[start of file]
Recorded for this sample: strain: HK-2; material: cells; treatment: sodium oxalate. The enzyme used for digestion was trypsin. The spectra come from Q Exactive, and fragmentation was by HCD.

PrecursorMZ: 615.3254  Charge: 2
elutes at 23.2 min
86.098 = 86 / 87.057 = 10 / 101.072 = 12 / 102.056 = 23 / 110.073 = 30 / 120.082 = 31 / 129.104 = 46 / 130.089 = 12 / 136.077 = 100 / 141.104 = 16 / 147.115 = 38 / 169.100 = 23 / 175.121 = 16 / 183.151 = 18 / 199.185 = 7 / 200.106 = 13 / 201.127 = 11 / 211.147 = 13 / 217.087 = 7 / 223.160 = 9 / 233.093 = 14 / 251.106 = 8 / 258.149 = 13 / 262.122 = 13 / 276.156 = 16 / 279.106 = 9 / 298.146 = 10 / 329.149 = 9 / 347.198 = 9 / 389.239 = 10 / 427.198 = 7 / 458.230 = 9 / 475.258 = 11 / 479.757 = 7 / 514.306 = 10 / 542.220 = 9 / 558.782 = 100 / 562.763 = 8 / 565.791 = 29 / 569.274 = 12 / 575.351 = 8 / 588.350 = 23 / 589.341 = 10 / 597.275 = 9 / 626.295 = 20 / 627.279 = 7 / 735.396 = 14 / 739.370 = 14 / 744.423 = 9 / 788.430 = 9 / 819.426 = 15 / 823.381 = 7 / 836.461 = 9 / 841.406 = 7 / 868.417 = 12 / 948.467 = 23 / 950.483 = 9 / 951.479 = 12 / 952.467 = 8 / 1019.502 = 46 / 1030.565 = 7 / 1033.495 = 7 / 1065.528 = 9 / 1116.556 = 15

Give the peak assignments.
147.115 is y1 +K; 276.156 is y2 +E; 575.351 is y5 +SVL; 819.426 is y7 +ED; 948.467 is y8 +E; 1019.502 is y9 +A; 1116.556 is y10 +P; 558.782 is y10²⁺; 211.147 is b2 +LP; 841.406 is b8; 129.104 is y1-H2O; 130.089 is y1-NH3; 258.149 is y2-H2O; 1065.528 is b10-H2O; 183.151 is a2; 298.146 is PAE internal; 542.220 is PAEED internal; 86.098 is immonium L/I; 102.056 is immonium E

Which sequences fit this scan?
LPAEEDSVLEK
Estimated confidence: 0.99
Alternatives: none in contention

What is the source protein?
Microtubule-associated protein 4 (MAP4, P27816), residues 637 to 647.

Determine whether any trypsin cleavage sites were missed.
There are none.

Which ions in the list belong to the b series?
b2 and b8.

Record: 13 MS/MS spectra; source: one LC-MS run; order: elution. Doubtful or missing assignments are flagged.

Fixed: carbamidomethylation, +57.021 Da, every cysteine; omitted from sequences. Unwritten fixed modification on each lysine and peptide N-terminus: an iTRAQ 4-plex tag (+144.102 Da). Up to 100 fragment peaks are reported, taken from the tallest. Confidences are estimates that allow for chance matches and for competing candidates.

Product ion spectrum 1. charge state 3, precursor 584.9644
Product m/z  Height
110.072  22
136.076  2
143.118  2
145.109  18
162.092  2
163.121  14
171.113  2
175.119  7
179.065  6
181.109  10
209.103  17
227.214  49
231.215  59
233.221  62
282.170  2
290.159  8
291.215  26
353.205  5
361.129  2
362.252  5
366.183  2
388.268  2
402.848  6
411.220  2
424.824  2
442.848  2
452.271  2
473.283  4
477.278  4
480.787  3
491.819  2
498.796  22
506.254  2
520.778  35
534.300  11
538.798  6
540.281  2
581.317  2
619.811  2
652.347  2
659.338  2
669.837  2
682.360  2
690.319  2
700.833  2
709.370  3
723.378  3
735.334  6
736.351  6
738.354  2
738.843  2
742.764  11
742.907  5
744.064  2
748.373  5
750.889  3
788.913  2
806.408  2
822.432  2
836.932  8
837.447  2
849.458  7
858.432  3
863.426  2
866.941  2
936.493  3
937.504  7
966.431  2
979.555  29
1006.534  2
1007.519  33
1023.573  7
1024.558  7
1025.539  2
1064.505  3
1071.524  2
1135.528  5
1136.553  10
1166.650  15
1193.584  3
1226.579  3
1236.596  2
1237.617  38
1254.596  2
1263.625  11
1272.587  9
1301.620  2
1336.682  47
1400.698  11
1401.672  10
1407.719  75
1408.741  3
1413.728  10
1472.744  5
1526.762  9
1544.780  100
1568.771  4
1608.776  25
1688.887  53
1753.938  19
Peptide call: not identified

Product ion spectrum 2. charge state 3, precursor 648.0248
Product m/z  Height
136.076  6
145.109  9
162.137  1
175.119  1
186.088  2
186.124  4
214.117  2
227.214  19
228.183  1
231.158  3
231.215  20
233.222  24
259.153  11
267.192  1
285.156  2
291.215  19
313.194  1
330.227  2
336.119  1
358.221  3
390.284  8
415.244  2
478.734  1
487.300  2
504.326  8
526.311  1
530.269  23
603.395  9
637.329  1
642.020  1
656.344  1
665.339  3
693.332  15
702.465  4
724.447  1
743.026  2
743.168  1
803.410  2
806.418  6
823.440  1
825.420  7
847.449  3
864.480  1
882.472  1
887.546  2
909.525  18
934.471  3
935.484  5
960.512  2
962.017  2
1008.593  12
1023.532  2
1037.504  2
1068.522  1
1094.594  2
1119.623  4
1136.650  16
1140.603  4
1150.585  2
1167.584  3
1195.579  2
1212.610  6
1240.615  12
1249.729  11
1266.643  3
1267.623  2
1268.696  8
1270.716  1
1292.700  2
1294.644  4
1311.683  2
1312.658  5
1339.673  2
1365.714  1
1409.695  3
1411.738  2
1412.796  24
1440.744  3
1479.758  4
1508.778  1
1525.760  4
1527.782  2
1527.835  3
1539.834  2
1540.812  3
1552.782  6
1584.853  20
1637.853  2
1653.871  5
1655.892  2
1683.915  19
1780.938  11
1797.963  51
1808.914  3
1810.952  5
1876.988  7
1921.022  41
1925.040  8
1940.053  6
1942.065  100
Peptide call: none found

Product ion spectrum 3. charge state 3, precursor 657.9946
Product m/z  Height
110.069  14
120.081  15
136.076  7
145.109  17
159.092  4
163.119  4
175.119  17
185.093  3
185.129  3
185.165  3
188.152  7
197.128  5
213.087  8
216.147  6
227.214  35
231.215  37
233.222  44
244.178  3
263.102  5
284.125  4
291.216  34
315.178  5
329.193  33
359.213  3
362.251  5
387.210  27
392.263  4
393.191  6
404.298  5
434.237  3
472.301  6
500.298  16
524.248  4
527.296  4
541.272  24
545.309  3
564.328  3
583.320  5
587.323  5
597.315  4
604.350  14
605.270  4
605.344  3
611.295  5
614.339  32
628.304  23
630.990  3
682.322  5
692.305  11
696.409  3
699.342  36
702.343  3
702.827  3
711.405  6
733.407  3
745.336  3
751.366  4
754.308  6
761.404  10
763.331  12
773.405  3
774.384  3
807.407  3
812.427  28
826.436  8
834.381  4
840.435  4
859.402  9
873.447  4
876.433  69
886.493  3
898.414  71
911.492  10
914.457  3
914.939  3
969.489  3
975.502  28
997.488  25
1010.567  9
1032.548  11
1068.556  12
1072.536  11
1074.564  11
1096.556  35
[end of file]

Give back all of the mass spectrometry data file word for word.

Recorded for this sample: strain: HK-2; material: cells; treatment: sodium oxalate. The enzyme used for digestion was trypsin. The spectra come from Q Exactive, and fragmentation was by HCD.

PrecursorMZ: 615.3254  Charge: 2
elutes at 23.2 min
86.098 = 86 / 87.057 = 10 / 101.072 = 12 / 102.056 = 23 / 110.073 = 30 / 120.082 = 31 / 129.104 = 46 / 130.089 = 12 / 136.077 = 100 / 141.104 = 16 / 147.115 = 38 / 169.100 = 23 / 175.121 = 16 / 183.151 = 18 / 199.185 = 7 / 200.106 = 13 / 201.127 = 11 / 211.147 = 13 / 217.087 = 7 / 223.160 = 9 / 233.093 = 14 / 251.106 = 8 / 258.149 = 13 / 262.122 = 13 / 276.156 = 16 / 279.106 = 9 / 298.146 = 10 / 329.149 = 9 / 347.198 = 9 / 389.239 = 10 / 427.198 = 7 / 458.230 = 9 / 475.258 = 11 / 479.757 = 7 / 514.306 = 10 / 542.220 = 9 / 558.782 = 100 / 562.763 = 8 / 565.791 = 29 / 569.274 = 12 / 575.351 = 8 / 588.350 = 23 / 589.341 = 10 / 597.275 = 9 / 626.295 = 20 / 627.279 = 7 / 735.396 = 14 / 739.370 = 14 / 744.423 = 9 / 788.430 = 9 / 819.426 = 15 / 823.381 = 7 / 836.461 = 9 / 841.406 = 7 / 868.417 = 12 / 948.467 = 23 / 950.483 = 9 / 951.479 = 12 / 952.467 = 8 / 1019.502 = 46 / 1030.565 = 7 / 1033.495 = 7 / 1065.528 = 9 / 1116.556 = 15

Give the peak assignments.
147.115 is y1 +K; 276.156 is y2 +E; 575.351 is y5 +SVL; 819.426 is y7 +ED; 948.467 is y8 +E; 1019.502 is y9 +A; 1116.556 is y10 +P; 558.782 is y10²⁺; 211.147 is b2 +LP; 841.406 is b8; 129.104 is y1-H2O; 130.089 is y1-NH3; 258.149 is y2-H2O; 1065.528 is b10-H2O; 183.151 is a2; 298.146 is PAE internal; 542.220 is PAEED internal; 86.098 is immonium L/I; 102.056 is immonium E

Which sequences fit this scan?
LPAEEDSVLEK
Estimated confidence: 0.99
Alternatives: none in contention

What is the source protein?
Microtubule-associated protein 4 (MAP4, P27816), residues 637 to 647.

Determine whether any trypsin cleavage sites were missed.
There are none.

Which ions in the list belong to the b series?
b2 and b8.

Record: 13 MS/MS spectra; source: one LC-MS run; order: elution. Doubtful or missing assignments are flagged.

Fixed: carbamidomethylation, +57.021 Da, every cysteine; omitted from sequences. Unwritten fixed modification on each lysine and peptide N-terminus: an iTRAQ 4-plex tag (+144.102 Da). Up to 100 fragment peaks are reported, taken from the tallest. Confidences are estimates that allow for chance matches and for competing candidates.

Product ion spectrum 1. charge state 3, precursor 584.9644
Product m/z  Height
110.072  22
136.076  2
143.118  2
145.109  18
162.092  2
163.121  14
171.113  2
175.119  7
179.065  6
181.109  10
209.103  17
227.214  49
231.215  59
233.221  62
282.170  2
290.159  8
291.215  26
353.205  5
361.129  2
362.252  5
366.183  2
388.268  2
402.848  6
411.220  2
424.824  2
442.848  2
452.271  2
473.283  4
477.278  4
480.787  3
491.819  2
498.796  22
506.254  2
520.778  35
534.300  11
538.798  6
540.281  2
581.317  2
619.811  2
652.347  2
659.338  2
669.837  2
682.360  2
690.319  2
700.833  2
709.370  3
723.378  3
735.334  6
736.351  6
738.354  2
738.843  2
742.764  11
742.907  5
744.064  2
748.373  5
750.889  3
788.913  2
806.408  2
822.432  2
836.932  8
837.447  2
849.458  7
858.432  3
863.426  2
866.941  2
936.493  3
937.504  7
966.431  2
979.555  29
1006.534  2
1007.519  33
1023.573  7
1024.558  7
1025.539  2
1064.505  3
1071.524  2
1135.528  5
1136.553  10
1166.650  15
1193.584  3
1226.579  3
1236.596  2
1237.617  38
1254.596  2
1263.625  11
1272.587  9
1301.620  2
1336.682  47
1400.698  11
1401.672  10
1407.719  75
1408.741  3
1413.728  10
1472.744  5
1526.762  9
1544.780  100
1568.771  4
1608.776  25
1688.887  53
1753.938  19
Peptide call: not identified

Product ion spectrum 2. charge state 3, precursor 648.0248
Product m/z  Height
136.076  6
145.109  9
162.137  1
175.119  1
186.088  2
186.124  4
214.117  2
227.214  19
228.183  1
231.158  3
231.215  20
233.222  24
259.153  11
267.192  1
285.156  2
291.215  19
313.194  1
330.227  2
336.119  1
358.221  3
390.284  8
415.244  2
478.734  1
487.300  2
504.326  8
526.311  1
530.269  23
603.395  9
637.329  1
642.020  1
656.344  1
665.339  3
693.332  15
702.465  4
724.447  1
743.026  2
743.168  1
803.410  2
806.418  6
823.440  1
825.420  7
847.449  3
864.480  1
882.472  1
887.546  2
909.525  18
934.471  3
935.484  5
960.512  2
962.017  2
1008.593  12
1023.532  2
1037.504  2
1068.522  1
1094.594  2
1119.623  4
1136.650  16
1140.603  4
1150.585  2
1167.584  3
1195.579  2
1212.610  6
1240.615  12
1249.729  11
1266.643  3
1267.623  2
1268.696  8
1270.716  1
1292.700  2
1294.644  4
1311.683  2
1312.658  5
1339.673  2
1365.714  1
1409.695  3
1411.738  2
1412.796  24
1440.744  3
1479.758  4
1508.778  1
1525.760  4
1527.782  2
1527.835  3
1539.834  2
1540.812  3
1552.782  6
1584.853  20
1637.853  2
1653.871  5
1655.892  2
1683.915  19
1780.938  11
1797.963  51
1808.914  3
1810.952  5
1876.988  7
1921.022  41
1925.040  8
1940.053  6
1942.065  100
Peptide call: none found

Product ion spectrum 3. charge state 3, precursor 657.9946
Product m/z  Height
110.069  14
120.081  15
136.076  7
145.109  17
159.092  4
163.119  4
175.119  17
185.093  3
185.129  3
185.165  3
188.152  7
197.128  5
213.087  8
216.147  6
227.214  35
231.215  37
233.222  44
244.178  3
263.102  5
284.125  4
291.216  34
315.178  5
329.193  33
359.213  3
362.251  5
387.210  27
392.263  4
393.191  6
404.298  5
434.237  3
472.301  6
500.298  16
524.248  4
527.296  4
541.272  24
545.309  3
564.328  3
583.320  5
587.323  5
597.315  4
604.350  14
605.270  4
605.344  3
611.295  5
614.339  32
628.304  23
630.990  3
682.322  5
692.305  11
696.409  3
699.342  36
702.343  3
702.827  3
711.405  6
733.407  3
745.336  3
751.366  4
754.308  6
761.404  10
763.331  12
773.405  3
774.384  3
807.407  3
812.427  28
826.436  8
834.381  4
840.435  4
859.402  9
873.447  4
876.433  69
886.493  3
898.414  71
911.492  10
914.457  3
914.939  3
969.489  3
975.502  28
997.488  25
1010.567  9
1032.548  11
1068.556  12
1072.536  11
1074.564  11
1096.556  35